APIAHF Applauds Introduction of House Bill Restoring Health Care for COFA Migrants

March 6, 2013

WASHINGTON—The Asian & Pacific Islander American Health Forum (APIAHF) applauds Rep. Colleen Hanabusa (Hawaii) on her efforts to restore Medicaid coverage for Compact of Free Association (COFA) Migrants in the United States.

The legislation—known as H.R. 912 or the Restoring Medicaid for Compact of Free Association Migrants Act of 2013—if passed would amend Title IV of the Personal Responsibility and Work Opportunity Reconciliation Act (PRWORA) of 1996, which restricts access to federal public benefit programs and effectively bars COFA migrants from access to Medicaid. Because of PRWORA, COFA migrants are also currently ineligible for the expanded Medicaid benefits under the Affordable Care Act (ACA).

“This bill is sorely needed to fulfill our diplomatic and strategic military commitments and to restore safety net health care coverage for COFA migrants who contribute to the American economy, yet are unfairly denied access to quality health care programs,” said Kathy Ko Chin, president and CEO of APIAHF. “We strongly support the efforts of Rep. Hanabusa and her co-sponsors—Reps. Madeleine Z. Bordallo (Guam),  Eni Faleomavaega (American Samoa), Gregorio Sablan (Northern Mariana Islands) and Tulsi Gabbard (Hawaii)—and call on Congress to pass this bill quickly. In light of the ongoing negotiations around immigration reform, COFA migrants must also be included in discussions to remedy this longstanding issue.”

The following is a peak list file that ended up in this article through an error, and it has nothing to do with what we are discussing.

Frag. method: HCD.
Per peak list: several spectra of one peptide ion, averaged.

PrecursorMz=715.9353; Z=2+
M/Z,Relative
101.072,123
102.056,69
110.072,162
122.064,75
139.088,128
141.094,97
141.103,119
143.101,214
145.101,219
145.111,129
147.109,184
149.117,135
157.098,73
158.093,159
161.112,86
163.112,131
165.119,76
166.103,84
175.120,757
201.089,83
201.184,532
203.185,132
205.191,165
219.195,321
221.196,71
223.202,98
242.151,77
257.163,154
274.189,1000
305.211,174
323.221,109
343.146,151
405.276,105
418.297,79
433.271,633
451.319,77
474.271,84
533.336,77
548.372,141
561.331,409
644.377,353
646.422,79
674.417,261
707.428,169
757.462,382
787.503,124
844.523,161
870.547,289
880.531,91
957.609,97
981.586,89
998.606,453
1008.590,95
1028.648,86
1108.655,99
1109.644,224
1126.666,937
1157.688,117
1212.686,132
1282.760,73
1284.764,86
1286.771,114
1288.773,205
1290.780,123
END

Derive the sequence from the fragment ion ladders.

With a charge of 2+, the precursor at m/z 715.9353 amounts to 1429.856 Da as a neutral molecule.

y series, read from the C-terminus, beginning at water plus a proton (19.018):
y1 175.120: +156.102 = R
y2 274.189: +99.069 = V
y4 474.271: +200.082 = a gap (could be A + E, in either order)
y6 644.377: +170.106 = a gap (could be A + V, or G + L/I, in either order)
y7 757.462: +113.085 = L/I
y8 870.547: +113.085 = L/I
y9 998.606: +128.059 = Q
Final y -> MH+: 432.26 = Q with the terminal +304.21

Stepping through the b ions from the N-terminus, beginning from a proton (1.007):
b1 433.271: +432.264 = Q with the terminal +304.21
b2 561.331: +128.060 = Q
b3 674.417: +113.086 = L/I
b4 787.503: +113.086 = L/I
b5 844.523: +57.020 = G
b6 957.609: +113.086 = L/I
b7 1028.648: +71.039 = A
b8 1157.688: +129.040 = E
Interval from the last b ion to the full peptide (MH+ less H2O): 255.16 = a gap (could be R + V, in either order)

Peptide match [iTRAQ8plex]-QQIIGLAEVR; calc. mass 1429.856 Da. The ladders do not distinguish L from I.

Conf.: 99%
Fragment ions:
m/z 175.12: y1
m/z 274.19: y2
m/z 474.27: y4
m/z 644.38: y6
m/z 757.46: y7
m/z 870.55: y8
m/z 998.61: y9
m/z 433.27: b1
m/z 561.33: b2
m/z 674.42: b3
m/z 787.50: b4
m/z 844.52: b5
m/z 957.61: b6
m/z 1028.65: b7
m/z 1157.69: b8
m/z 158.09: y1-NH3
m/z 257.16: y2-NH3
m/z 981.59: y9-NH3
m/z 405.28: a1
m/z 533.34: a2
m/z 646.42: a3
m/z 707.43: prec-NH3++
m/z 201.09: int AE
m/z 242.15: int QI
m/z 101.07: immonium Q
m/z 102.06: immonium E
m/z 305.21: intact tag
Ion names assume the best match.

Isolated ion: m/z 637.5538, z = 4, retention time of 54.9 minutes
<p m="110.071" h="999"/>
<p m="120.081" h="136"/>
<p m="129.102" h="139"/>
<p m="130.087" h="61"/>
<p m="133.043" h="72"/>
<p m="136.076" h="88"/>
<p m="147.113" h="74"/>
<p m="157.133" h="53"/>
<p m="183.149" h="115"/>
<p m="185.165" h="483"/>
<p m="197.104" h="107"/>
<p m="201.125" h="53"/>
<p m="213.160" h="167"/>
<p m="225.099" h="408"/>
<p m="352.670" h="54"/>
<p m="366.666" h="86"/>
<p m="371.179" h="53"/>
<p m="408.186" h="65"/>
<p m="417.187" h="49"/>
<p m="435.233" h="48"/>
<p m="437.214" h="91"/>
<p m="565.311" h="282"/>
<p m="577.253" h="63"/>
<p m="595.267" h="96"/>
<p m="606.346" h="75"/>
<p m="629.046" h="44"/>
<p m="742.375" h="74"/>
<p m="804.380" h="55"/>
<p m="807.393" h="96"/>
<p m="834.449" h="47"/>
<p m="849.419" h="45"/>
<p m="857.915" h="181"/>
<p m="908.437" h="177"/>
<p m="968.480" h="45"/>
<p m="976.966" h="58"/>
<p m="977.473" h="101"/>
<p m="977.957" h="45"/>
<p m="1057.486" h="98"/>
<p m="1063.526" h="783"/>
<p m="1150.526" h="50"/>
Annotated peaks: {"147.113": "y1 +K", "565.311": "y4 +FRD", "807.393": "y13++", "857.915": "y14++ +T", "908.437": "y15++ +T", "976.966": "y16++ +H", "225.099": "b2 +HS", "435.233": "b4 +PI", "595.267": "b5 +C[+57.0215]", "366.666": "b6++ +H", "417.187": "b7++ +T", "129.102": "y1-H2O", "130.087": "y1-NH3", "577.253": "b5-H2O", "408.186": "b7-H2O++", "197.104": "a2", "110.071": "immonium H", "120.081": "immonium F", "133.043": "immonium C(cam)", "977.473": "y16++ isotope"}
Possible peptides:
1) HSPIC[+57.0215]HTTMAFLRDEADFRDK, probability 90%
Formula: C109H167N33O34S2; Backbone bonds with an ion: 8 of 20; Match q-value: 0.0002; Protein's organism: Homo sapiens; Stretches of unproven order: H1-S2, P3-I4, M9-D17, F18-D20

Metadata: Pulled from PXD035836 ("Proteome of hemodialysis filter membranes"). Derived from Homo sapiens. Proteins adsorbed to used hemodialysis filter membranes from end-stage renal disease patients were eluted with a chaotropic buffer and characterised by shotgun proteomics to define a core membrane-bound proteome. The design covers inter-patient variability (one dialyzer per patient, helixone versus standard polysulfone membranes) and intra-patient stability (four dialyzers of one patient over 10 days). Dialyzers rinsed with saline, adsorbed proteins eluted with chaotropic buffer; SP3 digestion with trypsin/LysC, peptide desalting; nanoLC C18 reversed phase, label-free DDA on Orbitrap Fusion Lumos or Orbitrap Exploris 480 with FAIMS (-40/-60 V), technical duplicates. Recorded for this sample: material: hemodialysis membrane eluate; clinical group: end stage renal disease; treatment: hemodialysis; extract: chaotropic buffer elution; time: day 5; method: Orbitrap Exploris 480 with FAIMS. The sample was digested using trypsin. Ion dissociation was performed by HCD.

Under the 1986 COFA, the U.S. government agreed to provide economic assistance to citizens from the Federated States of Micronesia, Republic of the Marshall Islands and Republic of Palau, allowing them to enter, reside and work in the United States and participate in certain federal programs including Medicaid. After the enactment of PRWORA, COFA migrants were cut off from Medicaid, forcing states like Hawaii and the territory of Guam to absorb the costs of providing health care benefits to them in the absence of federal funding. COFA migrants suffer from a number of serious health disparities caused by America’s militarization of the Pacific Islands, nuclear test bombing and lack of economic supports, including high rates of cervical cancer and other chronic diseases. Having access to affordable, quality health care is critical to addressing these disparities.

If enacted, the bill would properly restore the federal government’s role in providing needed services for COFA migrants—including under the ACA—and give relief to the states and territories with large COFA migrant communities.

APIAHF is actively involved in the current immigration policy reform discussions and is working to ensure that any legislation supports hardworking immigrants and their families and includes access to affordable health care for all.